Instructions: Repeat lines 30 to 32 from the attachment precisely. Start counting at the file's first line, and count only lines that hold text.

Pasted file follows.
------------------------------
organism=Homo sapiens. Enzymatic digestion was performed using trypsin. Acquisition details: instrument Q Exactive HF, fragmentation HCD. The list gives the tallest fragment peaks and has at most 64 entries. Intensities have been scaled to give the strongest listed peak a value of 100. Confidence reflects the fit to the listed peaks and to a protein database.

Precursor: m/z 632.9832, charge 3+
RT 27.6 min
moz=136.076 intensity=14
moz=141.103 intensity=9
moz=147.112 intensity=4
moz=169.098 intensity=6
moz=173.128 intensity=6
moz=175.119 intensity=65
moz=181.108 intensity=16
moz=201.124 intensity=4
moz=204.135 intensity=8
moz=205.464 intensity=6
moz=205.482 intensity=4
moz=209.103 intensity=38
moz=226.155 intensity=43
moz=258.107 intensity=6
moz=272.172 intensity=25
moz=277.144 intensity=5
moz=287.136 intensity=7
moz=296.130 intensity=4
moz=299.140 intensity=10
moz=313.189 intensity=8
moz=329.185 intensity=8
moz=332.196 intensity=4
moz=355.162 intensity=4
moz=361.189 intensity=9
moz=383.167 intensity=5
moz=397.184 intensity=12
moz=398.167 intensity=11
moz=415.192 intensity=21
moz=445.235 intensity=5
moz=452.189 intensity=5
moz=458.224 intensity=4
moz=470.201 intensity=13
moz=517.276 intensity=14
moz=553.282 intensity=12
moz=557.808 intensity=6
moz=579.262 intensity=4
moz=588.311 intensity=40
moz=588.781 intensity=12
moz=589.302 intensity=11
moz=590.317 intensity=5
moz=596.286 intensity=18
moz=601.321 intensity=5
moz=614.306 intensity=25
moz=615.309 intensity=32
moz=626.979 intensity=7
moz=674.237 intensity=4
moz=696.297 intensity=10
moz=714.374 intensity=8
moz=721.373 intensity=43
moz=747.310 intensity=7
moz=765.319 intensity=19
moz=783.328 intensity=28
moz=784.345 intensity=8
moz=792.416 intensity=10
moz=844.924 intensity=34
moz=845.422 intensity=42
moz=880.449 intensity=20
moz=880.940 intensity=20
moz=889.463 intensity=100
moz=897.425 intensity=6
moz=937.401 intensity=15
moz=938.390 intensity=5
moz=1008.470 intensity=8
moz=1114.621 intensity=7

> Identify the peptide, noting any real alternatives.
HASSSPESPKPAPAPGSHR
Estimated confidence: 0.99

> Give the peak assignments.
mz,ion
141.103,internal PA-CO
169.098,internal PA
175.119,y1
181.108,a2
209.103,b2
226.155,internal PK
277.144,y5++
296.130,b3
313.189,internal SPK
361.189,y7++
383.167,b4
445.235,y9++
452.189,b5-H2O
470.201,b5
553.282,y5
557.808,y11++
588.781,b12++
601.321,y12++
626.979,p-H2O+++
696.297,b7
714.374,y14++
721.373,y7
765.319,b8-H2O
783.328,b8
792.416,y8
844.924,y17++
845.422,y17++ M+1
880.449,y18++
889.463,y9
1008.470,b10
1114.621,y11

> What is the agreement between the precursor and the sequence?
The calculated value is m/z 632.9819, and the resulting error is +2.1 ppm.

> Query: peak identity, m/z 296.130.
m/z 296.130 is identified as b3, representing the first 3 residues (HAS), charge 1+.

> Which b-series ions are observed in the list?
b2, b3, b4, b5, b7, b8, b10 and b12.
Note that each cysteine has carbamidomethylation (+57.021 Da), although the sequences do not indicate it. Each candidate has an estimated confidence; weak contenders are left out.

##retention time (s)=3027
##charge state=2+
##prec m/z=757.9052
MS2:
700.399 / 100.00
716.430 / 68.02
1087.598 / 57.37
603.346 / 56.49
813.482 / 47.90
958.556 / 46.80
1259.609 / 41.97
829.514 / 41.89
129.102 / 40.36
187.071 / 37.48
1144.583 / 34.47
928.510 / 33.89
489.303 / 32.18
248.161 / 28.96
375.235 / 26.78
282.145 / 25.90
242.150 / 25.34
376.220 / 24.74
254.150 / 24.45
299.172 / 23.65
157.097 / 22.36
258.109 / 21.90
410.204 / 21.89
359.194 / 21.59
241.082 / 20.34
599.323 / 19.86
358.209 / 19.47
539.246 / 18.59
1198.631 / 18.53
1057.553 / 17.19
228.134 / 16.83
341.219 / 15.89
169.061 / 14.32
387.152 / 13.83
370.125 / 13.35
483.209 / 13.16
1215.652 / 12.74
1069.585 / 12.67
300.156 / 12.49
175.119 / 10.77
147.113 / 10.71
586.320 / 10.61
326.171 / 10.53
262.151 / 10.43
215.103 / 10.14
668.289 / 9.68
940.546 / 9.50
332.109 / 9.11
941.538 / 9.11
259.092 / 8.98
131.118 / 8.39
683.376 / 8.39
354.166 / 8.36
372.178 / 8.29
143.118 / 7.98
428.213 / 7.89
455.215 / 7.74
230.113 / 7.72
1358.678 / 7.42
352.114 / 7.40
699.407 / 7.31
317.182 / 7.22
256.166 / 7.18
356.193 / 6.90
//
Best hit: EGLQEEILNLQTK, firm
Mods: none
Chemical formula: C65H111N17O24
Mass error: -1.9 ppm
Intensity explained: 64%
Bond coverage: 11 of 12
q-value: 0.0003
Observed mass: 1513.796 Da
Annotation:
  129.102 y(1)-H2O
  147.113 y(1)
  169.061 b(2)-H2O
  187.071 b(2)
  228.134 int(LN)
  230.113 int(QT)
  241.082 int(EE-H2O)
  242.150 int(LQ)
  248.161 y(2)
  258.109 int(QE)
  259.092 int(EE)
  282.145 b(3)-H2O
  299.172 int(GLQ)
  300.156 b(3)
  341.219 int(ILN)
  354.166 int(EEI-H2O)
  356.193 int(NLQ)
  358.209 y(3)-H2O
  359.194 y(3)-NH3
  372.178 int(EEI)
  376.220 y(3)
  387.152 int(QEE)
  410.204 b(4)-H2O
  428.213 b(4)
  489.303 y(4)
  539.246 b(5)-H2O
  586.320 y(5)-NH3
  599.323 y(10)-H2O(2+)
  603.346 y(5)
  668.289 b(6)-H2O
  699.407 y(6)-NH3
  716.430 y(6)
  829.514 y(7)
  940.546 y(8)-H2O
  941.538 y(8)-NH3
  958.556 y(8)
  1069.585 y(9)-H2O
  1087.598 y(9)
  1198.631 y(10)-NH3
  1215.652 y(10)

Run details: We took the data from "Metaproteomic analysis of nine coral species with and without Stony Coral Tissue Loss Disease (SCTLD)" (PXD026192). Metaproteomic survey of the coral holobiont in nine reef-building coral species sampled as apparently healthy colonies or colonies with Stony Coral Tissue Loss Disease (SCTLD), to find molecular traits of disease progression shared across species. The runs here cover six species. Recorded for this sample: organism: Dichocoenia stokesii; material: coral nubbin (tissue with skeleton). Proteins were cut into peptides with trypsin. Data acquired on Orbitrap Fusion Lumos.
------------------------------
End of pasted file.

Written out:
moz=398.167 intensity=11
moz=415.192 intensity=21
moz=445.235 intensity=5